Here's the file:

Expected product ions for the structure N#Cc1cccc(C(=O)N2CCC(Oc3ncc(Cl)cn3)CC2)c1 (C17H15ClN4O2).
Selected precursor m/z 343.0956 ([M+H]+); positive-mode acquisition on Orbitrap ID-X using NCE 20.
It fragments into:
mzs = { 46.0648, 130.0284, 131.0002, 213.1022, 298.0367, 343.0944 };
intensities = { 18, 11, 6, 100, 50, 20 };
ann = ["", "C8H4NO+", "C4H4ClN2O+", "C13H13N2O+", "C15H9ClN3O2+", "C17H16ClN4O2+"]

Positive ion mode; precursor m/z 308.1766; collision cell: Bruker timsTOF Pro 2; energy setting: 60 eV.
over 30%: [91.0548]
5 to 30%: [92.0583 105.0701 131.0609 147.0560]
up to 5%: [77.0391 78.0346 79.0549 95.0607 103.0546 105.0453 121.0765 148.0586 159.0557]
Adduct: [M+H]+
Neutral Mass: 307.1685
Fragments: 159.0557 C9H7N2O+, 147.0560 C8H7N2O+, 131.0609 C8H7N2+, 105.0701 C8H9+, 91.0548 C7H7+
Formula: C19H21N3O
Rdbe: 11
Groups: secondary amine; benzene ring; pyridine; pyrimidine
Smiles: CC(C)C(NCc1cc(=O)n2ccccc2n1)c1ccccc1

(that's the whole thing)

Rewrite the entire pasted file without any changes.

Expected product ions for the structure N#Cc1cccc(C(=O)N2CCC(Oc3ncc(Cl)cn3)CC2)c1 (C17H15ClN4O2).
Selected precursor m/z 343.0956 ([M+H]+); positive-mode acquisition on Orbitrap ID-X using NCE 20.
It fragments into:
mzs = { 46.0648, 130.0284, 131.0002, 213.1022, 298.0367, 343.0944 };
intensities = { 18, 11, 6, 100, 50, 20 };
ann = ["", "C8H4NO+", "C4H4ClN2O+", "C13H13N2O+", "C15H9ClN3O2+", "C17H16ClN4O2+"]

Positive ion mode; precursor m/z 308.1766; collision cell: Bruker timsTOF Pro 2; energy setting: 60 eV.
over 30%: [91.0548]
5 to 30%: [92.0583 105.0701 131.0609 147.0560]
up to 5%: [77.0391 78.0346 79.0549 95.0607 103.0546 105.0453 121.0765 148.0586 159.0557]
Adduct: [M+H]+
Neutral Mass: 307.1685
Fragments: 159.0557 C9H7N2O+, 147.0560 C8H7N2O+, 131.0609 C8H7N2+, 105.0701 C8H9+, 91.0548 C7H7+
Formula: C19H21N3O
Rdbe: 11
Groups: secondary amine; benzene ring; pyridine; pyrimidine
Smiles: CC(C)C(NCc1cc(=O)n2ccccc2n1)c1ccccc1